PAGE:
Basic Italian Greetings: Formal and Informal Ways to Greet in Italian


Greetings are the very first words we utter when we meet someone. And when you’re meeting for the very first time, knowing how to greet properly helps you make a great first impression! Here in this article, we’ll be talking about basic Italian greetings. Learn how to say hello and other greetings in Italian whether for formal or informal situations.

Let’s begin!

greetings italian formal and informal ways

How to say “Hello” in Italian

You’re probably already familiar with “ciao”, but it’s not the only way to say hello in Italian. In fact, some situations call for other more appropriate ways of saying hello. Let’s take a look at the different ways to say hello!


Ciao means both hi and goodbye. Cool, right? Fewer words to memorize. But wait! Contrary to what some people think, you can’t really use ciao with everyone and at all times.

Think of it as like saying hi in English--it’s not very appropriate to say it in highly formal situations. But when you’re with friends or family or in a casual setting, feel free to say ciao!

In some cases, Italians can even say it over and over at the end of conversations, like “ciao ciao ciao ciao ciao!”

You can also say “Ciao a tutti!” (hi to all!)  and “Ciao ragazzi!” (hi guys!) when addressing a group of people. It means, “hi everyone!” or “bye everyone” depending on the context.


This might be somewhat uncommon to hear for non-Italians, but if you find yourself in a situation where you are among people you are not really familiar with, “salve” is the proper way to say hello.

If ciao is more like “hi” in English, salve is somewhere near the more formal “hello”. It can also be used to say goodbye, just like ciao. Now say it with me, “sahl veh”. There you go.

Italian greetings for different times of the day

While ciao and salve can be used any time of the day, you also need to learn how to greet people during specific times of the day. Time-specific greetings are considered even more formal than salve but you can still use it in casual situations among your friends.

How to say “Good morning” or “good day” in Italian


In the morning until early afternoon, you say, buongiorno as a way of greeting. Take note that though the word is made up of two words buon (good) and giorno (day), it’s spelled as a single word.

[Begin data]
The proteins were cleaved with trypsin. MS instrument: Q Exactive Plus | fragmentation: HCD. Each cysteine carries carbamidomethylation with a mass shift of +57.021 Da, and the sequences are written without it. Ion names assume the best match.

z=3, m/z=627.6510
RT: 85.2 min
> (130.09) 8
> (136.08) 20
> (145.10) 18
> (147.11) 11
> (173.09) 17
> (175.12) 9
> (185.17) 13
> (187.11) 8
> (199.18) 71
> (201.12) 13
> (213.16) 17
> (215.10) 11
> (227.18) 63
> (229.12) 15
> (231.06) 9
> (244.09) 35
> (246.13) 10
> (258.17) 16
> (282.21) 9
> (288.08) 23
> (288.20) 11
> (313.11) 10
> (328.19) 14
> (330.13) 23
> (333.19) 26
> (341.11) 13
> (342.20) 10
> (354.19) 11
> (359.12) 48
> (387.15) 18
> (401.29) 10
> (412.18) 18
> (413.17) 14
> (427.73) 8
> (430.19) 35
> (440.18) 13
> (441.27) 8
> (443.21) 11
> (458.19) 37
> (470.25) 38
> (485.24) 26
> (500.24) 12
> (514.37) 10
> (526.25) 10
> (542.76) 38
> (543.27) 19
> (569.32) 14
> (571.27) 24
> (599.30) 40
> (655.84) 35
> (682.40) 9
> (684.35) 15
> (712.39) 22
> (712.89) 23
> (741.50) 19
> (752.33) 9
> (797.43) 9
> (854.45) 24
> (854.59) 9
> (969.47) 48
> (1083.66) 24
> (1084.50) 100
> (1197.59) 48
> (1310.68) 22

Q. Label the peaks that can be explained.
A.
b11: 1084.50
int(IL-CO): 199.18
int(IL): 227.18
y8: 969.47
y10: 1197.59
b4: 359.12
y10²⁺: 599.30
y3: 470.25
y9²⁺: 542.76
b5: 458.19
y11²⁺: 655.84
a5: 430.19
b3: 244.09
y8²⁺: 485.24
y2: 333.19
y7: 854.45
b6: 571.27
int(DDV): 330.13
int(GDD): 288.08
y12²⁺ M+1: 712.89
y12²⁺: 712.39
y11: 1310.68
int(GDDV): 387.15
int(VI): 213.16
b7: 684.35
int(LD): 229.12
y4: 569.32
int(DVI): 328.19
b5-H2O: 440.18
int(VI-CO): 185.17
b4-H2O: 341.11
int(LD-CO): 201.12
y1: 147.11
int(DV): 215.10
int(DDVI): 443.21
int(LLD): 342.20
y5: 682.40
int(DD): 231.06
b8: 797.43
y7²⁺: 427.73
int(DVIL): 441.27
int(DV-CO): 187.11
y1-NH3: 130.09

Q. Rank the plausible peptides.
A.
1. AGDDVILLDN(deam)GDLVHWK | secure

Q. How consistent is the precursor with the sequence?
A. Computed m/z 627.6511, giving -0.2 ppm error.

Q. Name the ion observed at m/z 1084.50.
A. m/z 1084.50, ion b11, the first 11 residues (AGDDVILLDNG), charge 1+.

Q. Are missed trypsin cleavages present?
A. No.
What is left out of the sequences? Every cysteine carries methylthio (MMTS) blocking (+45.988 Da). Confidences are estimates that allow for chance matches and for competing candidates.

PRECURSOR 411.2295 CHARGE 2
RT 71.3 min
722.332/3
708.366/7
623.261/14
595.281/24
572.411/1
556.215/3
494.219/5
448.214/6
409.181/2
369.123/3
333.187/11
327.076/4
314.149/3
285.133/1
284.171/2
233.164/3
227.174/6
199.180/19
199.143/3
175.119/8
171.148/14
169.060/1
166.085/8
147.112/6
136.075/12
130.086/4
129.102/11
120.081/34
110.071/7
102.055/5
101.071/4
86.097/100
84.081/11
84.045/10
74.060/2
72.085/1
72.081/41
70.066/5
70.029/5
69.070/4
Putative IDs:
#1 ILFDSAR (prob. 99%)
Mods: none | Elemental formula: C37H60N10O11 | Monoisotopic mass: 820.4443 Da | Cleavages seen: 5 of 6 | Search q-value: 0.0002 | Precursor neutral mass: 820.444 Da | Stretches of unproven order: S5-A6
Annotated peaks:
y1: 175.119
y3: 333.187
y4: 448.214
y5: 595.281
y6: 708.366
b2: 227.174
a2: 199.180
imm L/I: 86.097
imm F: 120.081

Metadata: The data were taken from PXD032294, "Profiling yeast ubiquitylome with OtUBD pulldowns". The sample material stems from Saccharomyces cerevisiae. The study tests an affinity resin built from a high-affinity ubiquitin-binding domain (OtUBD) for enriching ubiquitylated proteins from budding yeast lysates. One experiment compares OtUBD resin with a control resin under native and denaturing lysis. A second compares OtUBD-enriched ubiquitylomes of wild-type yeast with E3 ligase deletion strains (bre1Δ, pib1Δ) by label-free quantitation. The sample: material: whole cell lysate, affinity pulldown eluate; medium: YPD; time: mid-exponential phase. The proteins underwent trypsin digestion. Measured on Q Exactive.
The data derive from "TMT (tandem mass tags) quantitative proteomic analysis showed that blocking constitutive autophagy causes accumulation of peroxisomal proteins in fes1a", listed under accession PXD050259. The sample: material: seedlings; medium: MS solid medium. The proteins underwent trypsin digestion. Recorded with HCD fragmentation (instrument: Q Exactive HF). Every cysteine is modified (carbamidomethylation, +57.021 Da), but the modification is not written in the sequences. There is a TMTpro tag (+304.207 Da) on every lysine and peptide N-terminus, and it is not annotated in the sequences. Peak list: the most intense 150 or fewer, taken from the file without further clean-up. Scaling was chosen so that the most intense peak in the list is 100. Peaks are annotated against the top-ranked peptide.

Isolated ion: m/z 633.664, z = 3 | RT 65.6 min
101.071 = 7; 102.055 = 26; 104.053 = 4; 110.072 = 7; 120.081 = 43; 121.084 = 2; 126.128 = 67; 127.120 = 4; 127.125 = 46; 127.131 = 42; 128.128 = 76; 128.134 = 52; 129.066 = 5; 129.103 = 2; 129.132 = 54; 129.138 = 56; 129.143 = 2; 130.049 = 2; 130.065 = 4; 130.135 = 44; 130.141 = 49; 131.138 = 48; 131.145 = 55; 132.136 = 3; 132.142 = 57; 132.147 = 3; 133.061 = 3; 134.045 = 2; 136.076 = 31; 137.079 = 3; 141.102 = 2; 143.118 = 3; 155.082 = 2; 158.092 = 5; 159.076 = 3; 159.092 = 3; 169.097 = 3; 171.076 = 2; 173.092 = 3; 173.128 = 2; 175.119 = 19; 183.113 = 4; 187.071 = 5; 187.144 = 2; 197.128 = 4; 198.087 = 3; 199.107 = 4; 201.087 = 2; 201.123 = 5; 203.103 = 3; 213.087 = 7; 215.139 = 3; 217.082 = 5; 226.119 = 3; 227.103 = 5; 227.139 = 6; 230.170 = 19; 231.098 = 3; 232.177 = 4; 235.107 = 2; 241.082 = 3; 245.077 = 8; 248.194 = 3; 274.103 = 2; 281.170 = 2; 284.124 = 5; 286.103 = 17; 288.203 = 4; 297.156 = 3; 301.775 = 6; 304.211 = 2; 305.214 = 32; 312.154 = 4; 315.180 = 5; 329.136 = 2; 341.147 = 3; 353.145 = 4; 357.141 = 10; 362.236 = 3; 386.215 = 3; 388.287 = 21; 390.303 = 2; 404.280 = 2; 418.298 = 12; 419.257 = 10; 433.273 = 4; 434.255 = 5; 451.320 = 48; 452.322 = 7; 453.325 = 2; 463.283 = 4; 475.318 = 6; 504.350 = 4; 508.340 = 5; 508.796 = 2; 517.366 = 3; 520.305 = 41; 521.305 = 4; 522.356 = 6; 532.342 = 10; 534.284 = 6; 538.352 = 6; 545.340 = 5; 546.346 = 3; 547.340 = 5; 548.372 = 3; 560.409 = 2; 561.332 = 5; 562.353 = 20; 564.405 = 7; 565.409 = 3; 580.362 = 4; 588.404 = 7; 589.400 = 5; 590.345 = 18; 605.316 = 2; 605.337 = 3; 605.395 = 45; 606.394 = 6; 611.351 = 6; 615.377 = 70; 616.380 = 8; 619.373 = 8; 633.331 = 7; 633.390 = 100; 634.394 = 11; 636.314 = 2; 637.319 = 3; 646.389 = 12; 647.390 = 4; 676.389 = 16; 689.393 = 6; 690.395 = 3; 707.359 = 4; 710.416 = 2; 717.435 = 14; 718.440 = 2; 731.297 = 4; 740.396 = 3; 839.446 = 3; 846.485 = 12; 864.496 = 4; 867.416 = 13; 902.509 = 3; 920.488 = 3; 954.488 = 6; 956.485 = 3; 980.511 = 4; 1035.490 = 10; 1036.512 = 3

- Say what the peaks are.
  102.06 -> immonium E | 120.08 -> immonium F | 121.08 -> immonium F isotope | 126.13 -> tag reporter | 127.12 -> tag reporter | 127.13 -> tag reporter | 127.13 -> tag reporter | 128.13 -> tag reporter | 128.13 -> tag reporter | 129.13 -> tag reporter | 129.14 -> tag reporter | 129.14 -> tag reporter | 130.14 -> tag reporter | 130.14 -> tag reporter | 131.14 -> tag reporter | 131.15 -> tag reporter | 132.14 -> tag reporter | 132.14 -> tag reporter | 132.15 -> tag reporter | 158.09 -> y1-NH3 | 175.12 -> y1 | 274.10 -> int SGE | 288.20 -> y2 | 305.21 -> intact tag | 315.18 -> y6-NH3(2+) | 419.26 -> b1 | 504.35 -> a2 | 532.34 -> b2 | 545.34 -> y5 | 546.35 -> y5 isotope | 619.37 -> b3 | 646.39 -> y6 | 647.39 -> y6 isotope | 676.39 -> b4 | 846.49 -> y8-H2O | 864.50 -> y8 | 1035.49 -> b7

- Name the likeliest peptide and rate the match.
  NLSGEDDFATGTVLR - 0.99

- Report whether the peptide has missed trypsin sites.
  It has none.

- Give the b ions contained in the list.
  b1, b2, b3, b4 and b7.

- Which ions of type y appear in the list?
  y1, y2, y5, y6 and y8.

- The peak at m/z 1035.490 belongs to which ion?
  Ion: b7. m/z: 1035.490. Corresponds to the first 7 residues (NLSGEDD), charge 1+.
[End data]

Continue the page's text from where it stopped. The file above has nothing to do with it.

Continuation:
Quick tip: Buongiorno is used as a greeting, but if you want to wish someone a nice day, you say “buona giornata!”

How to say “Good afternoon” in Italian

Buon pomeriggio

When it’s past noon, you can still hear Italians say buongiorno, but the more accurate greeting would be buon pomeriggio which you’re likely to encounter in places like Bologna.

However, this is used less often as most would either just say buongiorno until early afternoon and buonasera after siesta time.

How to say “Good evening” in Italian


It might seem a bit early to greet someone a good evening when work resumes in the afternoon--or even at four in the afternoon--but that is the case in Italy.

You could also say buonasera to say goodbye, but “buona serata!” (have a good evening!) works just as well.

How to say “Good night” in Italian

When it’s late in the evening and you’re turning in for the night, you say buonanotte to greet someone good night and sweet dreams.

How to say “how are you?” in Italian

Of course, greetings don’t end the moment you say hello or good day. You always have to follow it up with some form of “how are you?” Let’s take a look at the formal and informal ways to say it in Italian.

Come sta? - How are you? (formal)

The polite way to ask someone how they’re doing is “come sta”.

Come stai? - How are you? (informal)

When you’re among friends or family, you can say come stai? Instead of come sta? Sta and stai come from the Italian verb stare which means “to stay” and stai is the informal tu form.

Come va? - How's it going? (informal)

Another informal way to ask how someone is doing, when you’re with people close to you, you say “come va?”

Ways to respond to “how are you?” in Italian

Now let’s talk about how to respond when someone asks how you’re doing.

Bene, grazie!Fine, thanks!
Molto bene, grazie!Very well, thanks!
Bene, grazie, e lei? Good, thanks, and you?
Non c’è male.Not bad.
Così così.so-so
Va benissimo, grazie.It’s going very well, thanks.
Tutto a posto!Everything’s going well!


There you have it, now you know how to greet someone in Italian. Learn more Italian words and phrases by reading and listening to Italian short stories. Check it out below!

Italian Short Stories for Beginners 202


  • 10 entertaining short stories about everyday themes
  • Practice reading and listening with 90+ minutes of audio 
  • Learn 1,000+ new Italian vocabulary effortlessly!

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  1. Love this very well put together literature vocabulary stories everyday life. My congratulations to all responsible i am going to italy soon to marry and stay i have been learning italian by texting to mybetter half this is most helpful next to italian notices from embassy. Take ❤ ciao gratzie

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